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Shrinking paychecks for some of Maryland’s wealthiest residents, along with new data showing wages falling across the state, will mean smaller state income-tax payments headed to Annapolis next spring and a budget problem twice the size of what officials predicted just months ago.

Maryland faces a budget hole of almost $2 billion in the fiscal year beginning next summer — a gap equal to the shocking one lawmakers contended with last year but magnified by deep cuts made to almost every state program to close that and other shortfalls since the recession began.

The gap, which is equal to 14 percent of this year’s budget, sets up an election-year budget battle sure to increase pressure on Gov. Martin O’Malley (D) to address unpopular budget solutions his administration has so far avoided, such as shifting costs of teacher pensions to local governments.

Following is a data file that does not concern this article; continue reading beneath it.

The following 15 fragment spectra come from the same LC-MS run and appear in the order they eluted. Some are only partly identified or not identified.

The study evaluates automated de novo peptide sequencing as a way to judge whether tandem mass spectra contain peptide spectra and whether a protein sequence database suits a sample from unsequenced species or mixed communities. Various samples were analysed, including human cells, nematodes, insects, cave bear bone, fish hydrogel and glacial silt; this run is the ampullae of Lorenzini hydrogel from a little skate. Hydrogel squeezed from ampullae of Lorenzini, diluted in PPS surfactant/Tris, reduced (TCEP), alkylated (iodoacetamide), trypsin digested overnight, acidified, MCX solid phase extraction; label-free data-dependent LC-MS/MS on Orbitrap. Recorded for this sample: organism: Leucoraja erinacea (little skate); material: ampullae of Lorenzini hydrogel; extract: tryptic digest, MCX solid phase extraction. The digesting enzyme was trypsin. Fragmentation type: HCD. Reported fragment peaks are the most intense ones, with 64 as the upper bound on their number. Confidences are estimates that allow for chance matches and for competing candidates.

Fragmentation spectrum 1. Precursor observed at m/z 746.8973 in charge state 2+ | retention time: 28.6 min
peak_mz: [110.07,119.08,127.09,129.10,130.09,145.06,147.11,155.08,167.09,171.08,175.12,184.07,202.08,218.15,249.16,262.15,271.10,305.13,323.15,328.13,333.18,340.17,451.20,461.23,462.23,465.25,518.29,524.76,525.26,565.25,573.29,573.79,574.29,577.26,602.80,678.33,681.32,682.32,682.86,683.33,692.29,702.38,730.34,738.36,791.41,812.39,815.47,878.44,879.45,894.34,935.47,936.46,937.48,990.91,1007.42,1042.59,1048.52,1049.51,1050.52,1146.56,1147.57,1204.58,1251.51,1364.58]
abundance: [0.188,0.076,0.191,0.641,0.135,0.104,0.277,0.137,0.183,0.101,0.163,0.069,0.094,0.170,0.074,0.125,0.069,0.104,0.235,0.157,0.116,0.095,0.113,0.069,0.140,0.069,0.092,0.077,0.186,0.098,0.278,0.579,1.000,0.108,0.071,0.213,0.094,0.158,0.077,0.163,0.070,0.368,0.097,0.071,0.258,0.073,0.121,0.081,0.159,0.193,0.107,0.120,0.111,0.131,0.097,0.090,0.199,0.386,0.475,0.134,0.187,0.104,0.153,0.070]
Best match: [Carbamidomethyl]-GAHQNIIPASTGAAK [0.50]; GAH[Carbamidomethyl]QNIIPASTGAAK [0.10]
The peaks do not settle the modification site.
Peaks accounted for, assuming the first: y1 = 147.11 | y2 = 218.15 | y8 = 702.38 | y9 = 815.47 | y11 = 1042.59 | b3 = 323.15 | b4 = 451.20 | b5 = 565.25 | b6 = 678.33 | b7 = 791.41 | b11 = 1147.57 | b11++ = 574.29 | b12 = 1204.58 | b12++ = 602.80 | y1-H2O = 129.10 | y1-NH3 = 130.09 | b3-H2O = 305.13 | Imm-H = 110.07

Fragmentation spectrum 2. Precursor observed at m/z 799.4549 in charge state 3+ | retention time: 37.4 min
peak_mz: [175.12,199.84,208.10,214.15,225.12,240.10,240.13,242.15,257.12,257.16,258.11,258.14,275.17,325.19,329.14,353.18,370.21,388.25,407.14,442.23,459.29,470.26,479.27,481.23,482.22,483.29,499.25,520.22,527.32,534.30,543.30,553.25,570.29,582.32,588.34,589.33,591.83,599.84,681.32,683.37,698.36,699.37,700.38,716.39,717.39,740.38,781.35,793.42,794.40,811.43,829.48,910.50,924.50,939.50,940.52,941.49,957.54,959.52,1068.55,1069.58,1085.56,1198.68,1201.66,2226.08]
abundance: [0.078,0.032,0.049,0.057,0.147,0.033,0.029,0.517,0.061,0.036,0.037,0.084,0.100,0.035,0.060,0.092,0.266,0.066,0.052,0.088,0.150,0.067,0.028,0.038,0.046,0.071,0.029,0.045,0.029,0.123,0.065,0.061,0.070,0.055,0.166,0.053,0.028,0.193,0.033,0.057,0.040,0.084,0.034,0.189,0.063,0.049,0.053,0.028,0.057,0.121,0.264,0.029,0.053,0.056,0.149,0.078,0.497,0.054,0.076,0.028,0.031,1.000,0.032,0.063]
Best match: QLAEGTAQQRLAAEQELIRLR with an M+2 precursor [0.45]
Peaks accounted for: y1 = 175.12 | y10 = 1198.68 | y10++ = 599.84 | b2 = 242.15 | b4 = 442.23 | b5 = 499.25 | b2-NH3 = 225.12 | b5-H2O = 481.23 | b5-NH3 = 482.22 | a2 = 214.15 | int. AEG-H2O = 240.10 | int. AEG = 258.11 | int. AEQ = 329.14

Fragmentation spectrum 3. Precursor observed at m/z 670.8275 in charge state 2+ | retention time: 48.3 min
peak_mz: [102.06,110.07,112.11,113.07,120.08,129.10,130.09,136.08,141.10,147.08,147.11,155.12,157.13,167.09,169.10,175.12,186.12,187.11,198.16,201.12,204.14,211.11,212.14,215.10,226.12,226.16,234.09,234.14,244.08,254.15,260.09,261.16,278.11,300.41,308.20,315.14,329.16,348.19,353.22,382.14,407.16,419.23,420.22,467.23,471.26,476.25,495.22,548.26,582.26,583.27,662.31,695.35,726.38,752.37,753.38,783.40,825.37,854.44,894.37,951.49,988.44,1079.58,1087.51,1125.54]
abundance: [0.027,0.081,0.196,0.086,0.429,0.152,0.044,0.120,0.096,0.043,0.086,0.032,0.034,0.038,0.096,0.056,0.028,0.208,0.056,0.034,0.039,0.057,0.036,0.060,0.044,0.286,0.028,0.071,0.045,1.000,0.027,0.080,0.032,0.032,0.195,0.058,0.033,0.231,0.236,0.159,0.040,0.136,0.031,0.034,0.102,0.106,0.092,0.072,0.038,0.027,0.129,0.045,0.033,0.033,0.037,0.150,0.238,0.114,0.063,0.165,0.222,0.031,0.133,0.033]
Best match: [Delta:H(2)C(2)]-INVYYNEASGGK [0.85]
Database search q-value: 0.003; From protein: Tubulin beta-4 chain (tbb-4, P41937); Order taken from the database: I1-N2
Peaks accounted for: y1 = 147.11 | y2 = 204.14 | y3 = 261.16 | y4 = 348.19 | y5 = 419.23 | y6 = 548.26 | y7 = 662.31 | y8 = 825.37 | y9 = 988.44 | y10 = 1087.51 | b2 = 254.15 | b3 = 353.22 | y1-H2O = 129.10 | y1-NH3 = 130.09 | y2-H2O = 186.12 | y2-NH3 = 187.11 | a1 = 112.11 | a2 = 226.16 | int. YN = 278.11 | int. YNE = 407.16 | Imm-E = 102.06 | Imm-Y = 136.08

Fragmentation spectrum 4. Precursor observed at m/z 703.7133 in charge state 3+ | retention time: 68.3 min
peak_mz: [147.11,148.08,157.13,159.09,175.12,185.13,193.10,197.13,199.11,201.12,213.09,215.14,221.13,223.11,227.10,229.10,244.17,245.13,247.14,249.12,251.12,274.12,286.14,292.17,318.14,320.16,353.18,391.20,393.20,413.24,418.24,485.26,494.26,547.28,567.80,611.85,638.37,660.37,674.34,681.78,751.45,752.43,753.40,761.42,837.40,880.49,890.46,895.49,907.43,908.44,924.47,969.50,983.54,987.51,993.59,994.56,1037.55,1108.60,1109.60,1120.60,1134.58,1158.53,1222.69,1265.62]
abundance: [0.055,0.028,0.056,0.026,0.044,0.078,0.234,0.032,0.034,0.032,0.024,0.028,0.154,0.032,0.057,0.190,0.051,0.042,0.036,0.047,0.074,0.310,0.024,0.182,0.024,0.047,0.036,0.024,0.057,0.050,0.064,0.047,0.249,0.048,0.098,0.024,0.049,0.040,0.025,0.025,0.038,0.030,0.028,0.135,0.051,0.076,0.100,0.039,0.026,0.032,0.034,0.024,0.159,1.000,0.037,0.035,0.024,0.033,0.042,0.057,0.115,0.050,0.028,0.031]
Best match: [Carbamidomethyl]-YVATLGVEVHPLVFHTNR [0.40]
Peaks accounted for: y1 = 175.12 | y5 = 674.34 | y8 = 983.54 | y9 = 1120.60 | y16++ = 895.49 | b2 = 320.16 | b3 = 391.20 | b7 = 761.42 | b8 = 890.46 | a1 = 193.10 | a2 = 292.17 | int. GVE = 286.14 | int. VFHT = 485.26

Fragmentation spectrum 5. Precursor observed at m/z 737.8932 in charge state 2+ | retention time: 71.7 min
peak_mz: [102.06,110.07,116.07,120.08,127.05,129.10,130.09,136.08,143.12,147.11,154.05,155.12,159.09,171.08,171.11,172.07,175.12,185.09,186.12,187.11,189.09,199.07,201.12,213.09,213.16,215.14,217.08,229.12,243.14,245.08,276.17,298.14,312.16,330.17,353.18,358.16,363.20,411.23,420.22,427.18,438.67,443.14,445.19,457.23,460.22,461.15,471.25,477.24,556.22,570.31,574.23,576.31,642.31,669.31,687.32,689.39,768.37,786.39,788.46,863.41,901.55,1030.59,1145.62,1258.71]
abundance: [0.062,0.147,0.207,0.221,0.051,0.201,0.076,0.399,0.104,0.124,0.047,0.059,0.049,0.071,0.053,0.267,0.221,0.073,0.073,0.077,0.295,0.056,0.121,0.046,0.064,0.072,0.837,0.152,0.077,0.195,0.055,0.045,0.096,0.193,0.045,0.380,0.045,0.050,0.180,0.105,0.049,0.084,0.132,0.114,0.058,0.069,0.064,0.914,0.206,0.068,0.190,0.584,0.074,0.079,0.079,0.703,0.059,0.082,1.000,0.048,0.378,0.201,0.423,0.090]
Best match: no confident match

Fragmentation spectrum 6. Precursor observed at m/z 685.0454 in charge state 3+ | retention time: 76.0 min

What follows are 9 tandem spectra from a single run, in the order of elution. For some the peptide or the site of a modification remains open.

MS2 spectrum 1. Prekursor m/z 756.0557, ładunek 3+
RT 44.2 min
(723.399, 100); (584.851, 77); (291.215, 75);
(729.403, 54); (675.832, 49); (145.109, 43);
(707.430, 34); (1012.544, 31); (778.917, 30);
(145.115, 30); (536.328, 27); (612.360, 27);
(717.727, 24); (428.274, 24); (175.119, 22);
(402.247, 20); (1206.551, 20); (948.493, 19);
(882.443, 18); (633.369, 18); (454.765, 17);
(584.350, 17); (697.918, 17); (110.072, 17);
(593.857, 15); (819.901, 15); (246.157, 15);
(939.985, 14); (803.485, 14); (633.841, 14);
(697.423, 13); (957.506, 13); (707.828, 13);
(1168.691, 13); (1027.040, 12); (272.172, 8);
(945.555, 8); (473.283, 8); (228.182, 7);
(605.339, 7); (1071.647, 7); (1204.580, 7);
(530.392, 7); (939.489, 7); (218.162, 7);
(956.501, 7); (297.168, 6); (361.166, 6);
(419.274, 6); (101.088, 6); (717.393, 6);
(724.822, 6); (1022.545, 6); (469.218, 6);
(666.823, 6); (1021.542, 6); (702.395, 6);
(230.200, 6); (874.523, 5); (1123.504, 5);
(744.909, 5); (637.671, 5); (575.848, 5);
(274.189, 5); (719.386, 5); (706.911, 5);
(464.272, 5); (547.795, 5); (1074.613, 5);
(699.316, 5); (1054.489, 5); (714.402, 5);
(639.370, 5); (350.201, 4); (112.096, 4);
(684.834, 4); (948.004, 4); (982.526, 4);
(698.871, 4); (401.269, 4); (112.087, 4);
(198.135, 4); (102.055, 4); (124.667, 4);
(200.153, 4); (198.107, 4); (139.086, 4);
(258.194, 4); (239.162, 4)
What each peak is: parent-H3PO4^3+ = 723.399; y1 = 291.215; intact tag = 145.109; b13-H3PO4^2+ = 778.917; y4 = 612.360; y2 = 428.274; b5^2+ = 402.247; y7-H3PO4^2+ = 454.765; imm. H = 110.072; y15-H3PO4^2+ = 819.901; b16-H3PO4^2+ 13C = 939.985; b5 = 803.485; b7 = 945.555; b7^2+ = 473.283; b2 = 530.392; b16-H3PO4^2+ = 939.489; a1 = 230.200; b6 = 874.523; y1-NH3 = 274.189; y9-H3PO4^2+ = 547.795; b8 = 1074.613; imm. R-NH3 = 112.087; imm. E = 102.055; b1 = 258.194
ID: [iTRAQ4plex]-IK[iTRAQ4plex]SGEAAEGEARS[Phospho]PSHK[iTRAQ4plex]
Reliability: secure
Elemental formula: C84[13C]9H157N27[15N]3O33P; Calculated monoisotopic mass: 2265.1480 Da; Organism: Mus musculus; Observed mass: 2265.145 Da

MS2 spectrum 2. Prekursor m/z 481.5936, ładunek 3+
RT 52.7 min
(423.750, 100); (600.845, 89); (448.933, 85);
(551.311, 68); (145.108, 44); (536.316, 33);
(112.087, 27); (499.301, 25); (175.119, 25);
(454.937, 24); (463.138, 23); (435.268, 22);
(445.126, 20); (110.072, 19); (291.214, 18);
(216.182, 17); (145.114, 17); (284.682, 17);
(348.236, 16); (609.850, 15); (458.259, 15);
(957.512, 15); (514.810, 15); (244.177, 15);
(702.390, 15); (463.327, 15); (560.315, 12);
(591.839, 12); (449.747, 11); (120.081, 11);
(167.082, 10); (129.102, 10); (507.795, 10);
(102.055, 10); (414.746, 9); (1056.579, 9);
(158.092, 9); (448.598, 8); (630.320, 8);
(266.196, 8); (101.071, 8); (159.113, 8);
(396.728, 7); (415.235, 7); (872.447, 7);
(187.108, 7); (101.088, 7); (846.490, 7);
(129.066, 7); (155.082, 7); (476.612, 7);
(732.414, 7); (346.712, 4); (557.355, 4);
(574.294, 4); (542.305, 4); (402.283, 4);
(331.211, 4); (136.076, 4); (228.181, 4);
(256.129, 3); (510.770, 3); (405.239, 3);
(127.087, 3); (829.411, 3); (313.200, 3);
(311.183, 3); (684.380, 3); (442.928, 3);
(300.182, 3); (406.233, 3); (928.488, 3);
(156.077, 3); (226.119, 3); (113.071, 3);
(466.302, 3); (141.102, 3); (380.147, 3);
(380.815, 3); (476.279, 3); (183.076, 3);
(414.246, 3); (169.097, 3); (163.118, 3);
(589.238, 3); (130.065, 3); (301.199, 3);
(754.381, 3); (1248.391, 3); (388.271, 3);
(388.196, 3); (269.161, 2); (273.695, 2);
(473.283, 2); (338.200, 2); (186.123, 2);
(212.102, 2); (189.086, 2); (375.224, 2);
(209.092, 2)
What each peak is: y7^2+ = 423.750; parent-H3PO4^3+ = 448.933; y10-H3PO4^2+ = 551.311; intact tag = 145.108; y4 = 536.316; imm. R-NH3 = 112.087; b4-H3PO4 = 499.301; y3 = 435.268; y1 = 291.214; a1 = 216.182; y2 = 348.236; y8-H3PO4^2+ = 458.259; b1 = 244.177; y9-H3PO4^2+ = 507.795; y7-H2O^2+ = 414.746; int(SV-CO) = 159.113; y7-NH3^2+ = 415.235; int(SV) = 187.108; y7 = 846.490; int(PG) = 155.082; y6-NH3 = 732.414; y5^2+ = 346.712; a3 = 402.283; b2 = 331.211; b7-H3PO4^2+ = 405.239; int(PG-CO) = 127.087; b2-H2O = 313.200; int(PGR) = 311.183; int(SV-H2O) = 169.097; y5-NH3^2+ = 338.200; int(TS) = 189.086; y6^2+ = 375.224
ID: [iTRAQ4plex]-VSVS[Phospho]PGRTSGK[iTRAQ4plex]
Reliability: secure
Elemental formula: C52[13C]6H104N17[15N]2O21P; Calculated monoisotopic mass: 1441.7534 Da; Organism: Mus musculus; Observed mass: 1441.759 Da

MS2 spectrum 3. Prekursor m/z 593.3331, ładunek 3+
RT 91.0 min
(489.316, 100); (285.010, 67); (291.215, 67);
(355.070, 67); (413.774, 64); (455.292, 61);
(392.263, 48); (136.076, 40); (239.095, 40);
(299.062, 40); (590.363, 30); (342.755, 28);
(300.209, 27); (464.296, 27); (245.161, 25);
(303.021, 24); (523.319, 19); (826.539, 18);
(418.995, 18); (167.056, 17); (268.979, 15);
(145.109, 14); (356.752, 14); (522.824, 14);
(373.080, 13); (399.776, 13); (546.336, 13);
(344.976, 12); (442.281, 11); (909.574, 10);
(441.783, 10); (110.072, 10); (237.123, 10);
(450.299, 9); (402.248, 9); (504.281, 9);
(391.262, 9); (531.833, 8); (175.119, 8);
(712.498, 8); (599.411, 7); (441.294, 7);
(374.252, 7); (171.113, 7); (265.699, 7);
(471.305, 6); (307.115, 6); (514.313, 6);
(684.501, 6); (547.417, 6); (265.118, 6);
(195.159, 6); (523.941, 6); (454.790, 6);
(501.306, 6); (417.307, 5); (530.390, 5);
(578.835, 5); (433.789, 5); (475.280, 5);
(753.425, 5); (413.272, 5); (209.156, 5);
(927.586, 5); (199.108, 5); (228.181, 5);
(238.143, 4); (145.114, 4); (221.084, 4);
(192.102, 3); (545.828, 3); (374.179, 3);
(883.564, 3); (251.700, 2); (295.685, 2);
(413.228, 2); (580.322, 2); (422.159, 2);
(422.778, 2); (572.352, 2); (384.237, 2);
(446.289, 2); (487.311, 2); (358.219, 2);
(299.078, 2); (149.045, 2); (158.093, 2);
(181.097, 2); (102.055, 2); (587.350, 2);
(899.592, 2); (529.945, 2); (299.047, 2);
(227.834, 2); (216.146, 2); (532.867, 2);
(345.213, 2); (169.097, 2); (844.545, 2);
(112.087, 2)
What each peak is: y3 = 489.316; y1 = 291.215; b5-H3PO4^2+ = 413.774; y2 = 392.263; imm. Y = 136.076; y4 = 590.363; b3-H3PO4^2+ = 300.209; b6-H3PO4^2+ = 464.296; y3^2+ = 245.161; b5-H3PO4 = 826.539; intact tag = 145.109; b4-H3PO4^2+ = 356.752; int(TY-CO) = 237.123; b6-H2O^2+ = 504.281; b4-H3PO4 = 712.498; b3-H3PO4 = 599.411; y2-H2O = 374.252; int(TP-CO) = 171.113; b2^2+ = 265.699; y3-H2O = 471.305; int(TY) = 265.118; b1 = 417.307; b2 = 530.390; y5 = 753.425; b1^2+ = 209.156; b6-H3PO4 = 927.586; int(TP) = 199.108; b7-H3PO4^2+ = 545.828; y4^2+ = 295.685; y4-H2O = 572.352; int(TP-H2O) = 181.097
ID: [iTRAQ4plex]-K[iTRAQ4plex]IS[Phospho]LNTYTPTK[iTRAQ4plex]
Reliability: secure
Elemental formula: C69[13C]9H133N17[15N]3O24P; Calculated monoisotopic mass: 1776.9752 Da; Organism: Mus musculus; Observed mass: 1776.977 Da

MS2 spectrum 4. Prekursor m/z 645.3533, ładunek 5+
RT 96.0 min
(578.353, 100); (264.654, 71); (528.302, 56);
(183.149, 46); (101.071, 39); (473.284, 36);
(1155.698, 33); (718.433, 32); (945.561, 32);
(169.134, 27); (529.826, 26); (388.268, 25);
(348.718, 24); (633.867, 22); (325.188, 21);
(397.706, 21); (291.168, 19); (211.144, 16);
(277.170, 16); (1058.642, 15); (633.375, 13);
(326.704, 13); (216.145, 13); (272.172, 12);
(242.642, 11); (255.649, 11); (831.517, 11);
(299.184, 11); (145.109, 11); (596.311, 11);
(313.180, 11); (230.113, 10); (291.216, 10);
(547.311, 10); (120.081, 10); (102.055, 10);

It also provides fuel to critics who say O’Malley has not gone far enough to make permanent cuts that will restrain state spending in future years. More than three-quarters of the cuts the governor proposed last month to close a widening gap in Maryland’s current budget year were one-time fixes that will not help solve next year’s problem.

The new fiscal projections were released Thursday by the state’s Board of Revenue Estimates. Hours later, Warren Deschenaux, the legislature’s chief fiscal analyst, told a panel of state lawmakers that without corrective action or a larger-than-predicted economic recovery, state spending is forecast to outpace revenue by at least $2 billion each year through 2014.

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